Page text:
Paul-Anthony Turner, a graduate of the Adventist Theological Seminary, wrote a letter to the school outlining his concerns after he learned about the week of prayer, such as that Coming Out Ministries speakers, including Carducci, lack formal education in psychology or theology. Turner said that he has served on panels with Coming Out Ministries in the past and has had many personal conversations with its leaders. “My theological training, service as a minister, and experience as a gay man inform my assessment of COM and my worry for the impact their presentations will have on your students,” he wrote. “I humbly implore you to rescind your invitation to COM and to invite speakers who are better informed on these matters.”
The Georgia-Cumberland Conference did not respond to a request for comment by the time of publication about the week of prayer or whether the conference has specific standards for speakers in its schools. Carducci’s presence is also being promoted by the local Apsion Seventh-day Adventist Church, pastored by Jason Vyhmeister, where Carducci will make another series of presentations.
“I don’t think this is appropriate for week of prayer, for 4- to 11-year-olds, let alone anyone who says they’re Christian,” said Jody Vandivier, who also spoke about her misgivings to the pastor. But despite concerns, plans for the meetings at both the school and church appear to be going forward.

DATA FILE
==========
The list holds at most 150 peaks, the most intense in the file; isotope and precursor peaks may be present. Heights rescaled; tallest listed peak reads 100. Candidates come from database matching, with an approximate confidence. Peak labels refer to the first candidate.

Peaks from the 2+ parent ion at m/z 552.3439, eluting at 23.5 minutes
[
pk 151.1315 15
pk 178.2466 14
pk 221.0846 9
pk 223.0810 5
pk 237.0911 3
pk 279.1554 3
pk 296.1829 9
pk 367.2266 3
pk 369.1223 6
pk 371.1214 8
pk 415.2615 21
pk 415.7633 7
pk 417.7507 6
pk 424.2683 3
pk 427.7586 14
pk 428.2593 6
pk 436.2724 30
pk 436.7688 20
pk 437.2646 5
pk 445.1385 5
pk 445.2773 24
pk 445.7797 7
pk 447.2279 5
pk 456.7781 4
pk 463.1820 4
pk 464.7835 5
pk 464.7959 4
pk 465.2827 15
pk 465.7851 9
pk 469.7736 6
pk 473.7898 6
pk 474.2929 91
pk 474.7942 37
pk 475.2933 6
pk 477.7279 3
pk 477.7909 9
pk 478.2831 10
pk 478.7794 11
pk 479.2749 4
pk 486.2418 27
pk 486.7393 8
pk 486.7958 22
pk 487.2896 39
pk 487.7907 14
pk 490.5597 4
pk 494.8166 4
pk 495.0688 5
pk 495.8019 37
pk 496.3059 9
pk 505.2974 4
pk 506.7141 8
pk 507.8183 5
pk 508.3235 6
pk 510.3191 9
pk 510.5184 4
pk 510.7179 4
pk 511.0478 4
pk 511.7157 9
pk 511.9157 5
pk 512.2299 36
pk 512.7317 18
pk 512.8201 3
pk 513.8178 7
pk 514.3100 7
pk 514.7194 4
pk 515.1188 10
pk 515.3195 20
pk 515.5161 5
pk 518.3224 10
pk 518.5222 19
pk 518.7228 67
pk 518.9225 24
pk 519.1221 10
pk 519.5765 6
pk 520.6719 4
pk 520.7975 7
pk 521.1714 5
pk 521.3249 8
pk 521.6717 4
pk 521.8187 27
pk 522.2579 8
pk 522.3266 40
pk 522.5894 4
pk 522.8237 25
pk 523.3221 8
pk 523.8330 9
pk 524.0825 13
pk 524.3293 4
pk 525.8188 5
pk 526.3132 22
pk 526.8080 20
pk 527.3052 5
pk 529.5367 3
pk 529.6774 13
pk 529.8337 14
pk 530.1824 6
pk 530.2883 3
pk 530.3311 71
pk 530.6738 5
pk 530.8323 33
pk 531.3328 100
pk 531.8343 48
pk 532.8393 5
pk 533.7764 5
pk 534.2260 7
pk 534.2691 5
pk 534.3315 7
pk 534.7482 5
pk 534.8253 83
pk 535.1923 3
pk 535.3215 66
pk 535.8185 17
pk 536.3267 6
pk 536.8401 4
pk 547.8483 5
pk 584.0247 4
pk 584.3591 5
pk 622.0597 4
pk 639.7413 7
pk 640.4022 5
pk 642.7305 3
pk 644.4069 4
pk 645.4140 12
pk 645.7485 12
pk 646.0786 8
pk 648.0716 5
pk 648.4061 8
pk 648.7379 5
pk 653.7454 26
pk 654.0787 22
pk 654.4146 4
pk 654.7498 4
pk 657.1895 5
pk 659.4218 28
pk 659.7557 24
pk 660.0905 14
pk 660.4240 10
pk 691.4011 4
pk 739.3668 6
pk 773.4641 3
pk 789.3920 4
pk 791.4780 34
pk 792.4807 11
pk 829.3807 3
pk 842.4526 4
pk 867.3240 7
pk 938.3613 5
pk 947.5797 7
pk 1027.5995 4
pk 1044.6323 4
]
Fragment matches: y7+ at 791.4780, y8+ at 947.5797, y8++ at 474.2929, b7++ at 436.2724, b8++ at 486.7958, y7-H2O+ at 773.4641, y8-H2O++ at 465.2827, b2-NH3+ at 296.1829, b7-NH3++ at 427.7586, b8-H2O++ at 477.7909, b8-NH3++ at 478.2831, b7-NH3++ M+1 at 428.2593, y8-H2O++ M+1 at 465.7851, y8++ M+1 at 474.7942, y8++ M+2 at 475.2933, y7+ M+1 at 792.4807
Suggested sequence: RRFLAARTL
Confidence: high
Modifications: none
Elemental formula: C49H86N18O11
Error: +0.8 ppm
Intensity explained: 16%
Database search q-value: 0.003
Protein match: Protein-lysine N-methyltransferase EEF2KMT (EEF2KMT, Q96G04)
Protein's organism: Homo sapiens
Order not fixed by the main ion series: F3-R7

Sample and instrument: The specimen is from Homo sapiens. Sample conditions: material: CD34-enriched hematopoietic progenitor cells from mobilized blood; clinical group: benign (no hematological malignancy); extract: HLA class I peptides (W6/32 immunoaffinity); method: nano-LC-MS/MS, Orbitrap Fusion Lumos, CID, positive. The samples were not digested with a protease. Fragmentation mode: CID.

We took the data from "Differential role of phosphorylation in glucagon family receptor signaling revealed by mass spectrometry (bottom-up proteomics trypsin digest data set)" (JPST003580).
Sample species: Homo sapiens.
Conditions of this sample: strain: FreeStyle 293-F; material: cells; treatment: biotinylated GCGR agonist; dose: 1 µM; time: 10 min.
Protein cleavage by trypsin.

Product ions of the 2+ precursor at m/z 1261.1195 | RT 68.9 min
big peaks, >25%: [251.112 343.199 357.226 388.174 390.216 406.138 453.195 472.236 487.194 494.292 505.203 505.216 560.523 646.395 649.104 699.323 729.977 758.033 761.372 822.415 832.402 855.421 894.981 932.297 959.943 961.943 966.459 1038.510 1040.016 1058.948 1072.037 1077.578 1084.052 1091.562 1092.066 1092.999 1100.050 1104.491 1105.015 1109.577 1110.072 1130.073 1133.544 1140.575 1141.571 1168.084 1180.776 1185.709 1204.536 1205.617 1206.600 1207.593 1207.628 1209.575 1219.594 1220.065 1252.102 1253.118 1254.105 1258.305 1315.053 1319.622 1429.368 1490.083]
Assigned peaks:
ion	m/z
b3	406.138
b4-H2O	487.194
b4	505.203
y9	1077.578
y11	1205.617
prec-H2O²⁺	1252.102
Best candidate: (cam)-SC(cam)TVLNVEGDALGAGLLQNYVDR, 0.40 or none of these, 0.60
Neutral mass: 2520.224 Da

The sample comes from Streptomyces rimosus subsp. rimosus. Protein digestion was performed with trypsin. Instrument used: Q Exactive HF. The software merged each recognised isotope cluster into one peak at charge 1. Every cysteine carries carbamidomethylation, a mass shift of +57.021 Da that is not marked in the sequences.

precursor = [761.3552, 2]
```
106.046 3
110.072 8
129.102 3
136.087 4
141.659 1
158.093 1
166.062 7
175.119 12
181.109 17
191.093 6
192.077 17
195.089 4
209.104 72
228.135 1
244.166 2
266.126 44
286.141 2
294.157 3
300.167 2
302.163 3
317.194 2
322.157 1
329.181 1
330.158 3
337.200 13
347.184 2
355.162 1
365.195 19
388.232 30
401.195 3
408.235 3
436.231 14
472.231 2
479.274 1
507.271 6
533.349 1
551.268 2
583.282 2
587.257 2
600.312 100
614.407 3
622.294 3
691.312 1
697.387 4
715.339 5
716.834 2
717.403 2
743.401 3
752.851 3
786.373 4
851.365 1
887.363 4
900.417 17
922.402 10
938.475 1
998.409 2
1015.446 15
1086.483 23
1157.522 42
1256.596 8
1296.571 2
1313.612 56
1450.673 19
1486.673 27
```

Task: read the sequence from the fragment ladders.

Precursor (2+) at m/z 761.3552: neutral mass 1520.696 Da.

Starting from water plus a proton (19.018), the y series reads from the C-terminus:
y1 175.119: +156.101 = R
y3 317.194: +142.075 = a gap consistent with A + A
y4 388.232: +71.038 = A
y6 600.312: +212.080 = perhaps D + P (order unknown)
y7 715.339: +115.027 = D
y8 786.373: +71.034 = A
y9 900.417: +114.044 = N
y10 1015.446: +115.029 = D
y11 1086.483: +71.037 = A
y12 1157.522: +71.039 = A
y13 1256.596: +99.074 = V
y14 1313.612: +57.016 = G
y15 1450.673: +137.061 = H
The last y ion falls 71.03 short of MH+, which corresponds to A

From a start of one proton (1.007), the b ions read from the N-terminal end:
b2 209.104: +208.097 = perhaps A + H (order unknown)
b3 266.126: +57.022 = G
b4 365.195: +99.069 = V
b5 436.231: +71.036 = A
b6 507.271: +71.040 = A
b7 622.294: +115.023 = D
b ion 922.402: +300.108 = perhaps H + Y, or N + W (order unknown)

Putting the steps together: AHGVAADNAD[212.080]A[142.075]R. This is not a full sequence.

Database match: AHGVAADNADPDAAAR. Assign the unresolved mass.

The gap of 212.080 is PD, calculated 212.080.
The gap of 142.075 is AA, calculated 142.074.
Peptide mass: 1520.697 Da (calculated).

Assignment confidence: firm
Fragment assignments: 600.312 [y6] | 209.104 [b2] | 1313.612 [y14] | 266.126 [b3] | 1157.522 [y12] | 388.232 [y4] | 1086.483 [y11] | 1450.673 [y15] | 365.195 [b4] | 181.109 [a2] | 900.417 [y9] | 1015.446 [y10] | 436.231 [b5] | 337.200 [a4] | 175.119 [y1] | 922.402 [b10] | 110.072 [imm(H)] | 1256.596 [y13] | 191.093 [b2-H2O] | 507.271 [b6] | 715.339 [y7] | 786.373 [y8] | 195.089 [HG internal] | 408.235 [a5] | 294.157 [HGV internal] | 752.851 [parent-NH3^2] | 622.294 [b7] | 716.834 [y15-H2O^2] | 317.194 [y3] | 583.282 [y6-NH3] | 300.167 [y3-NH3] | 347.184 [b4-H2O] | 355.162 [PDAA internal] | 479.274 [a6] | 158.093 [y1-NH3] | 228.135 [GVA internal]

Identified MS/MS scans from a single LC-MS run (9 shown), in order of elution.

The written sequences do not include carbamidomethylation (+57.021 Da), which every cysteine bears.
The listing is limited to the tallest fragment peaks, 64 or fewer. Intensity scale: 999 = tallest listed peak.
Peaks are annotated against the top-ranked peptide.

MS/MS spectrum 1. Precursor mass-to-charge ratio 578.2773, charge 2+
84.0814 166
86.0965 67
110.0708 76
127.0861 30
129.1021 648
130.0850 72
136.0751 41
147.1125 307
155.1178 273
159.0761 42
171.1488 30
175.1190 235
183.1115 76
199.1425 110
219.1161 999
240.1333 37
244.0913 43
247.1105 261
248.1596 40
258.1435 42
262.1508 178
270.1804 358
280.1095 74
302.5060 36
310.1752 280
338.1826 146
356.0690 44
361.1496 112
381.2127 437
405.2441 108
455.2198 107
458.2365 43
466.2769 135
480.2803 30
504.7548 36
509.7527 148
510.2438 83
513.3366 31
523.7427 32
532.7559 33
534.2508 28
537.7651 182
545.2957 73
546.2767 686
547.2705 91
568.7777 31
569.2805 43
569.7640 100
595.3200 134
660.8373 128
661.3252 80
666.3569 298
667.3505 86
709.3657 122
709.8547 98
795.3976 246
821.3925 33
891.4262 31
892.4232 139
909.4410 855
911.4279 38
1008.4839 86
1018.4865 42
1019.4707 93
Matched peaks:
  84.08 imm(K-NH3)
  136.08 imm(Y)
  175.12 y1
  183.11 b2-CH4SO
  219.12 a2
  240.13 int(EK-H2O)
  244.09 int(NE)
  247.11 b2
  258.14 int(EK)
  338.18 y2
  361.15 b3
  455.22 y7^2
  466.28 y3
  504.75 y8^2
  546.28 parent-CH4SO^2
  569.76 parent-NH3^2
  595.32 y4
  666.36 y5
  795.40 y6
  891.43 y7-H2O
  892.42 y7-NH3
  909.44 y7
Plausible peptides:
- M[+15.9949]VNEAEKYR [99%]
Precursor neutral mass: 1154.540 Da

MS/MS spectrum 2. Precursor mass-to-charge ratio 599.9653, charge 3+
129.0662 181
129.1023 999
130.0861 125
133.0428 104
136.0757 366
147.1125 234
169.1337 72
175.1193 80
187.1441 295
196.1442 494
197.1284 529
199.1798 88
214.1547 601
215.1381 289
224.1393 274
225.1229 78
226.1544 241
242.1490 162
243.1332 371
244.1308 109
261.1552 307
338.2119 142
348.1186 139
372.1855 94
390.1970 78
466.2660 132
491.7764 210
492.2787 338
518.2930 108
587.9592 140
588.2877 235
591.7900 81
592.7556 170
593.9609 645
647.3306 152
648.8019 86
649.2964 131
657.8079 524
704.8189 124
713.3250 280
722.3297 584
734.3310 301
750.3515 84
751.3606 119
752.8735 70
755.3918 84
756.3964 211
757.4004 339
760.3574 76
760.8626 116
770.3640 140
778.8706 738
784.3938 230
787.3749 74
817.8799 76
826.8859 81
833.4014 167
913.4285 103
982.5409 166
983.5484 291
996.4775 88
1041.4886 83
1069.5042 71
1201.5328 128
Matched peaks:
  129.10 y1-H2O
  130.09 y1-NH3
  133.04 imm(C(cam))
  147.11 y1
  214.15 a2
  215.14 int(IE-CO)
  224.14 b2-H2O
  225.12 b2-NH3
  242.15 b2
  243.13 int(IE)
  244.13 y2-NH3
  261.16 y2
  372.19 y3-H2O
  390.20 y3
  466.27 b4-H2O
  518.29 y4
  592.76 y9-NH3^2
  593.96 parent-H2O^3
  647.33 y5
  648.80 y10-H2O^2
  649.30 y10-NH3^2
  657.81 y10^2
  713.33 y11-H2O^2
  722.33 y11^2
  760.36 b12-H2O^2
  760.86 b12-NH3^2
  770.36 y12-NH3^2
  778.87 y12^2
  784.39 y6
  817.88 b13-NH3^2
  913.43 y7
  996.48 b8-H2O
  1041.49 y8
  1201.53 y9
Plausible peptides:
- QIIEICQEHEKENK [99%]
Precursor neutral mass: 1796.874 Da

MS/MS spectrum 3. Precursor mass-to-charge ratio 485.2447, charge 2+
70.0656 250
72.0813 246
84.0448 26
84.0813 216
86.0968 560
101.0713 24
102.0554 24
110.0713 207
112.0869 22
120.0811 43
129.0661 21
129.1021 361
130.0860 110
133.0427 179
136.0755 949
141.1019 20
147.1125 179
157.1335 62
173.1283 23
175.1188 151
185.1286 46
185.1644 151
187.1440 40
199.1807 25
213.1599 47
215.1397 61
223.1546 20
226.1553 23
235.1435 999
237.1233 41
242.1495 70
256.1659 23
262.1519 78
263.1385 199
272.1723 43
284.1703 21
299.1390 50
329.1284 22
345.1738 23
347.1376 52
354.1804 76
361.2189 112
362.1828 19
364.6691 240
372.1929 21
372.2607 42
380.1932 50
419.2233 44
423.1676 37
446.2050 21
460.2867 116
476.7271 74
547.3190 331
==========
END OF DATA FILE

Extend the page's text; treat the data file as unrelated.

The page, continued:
Update: As Spectrum was preparing to publish this story on September 30, the school sent an email to LCA families with the following change notice: “We have decided to have all grades meet together for Week-of-Prayer using the content that was originally planned for K-5 children.”
Alexander Carpenter is executive editor of Spectrum
Alex Aamodt is managing digital editor and the Roy Branson Investigative Reporter for Spectrum. You can contact him here.
Title image credit: Lester Coon Adventist School website
We invite you to join our community through conversation by commenting below. We ask that you engage in courteous and respectful discourse. You can view our full commenting policy by clicking here.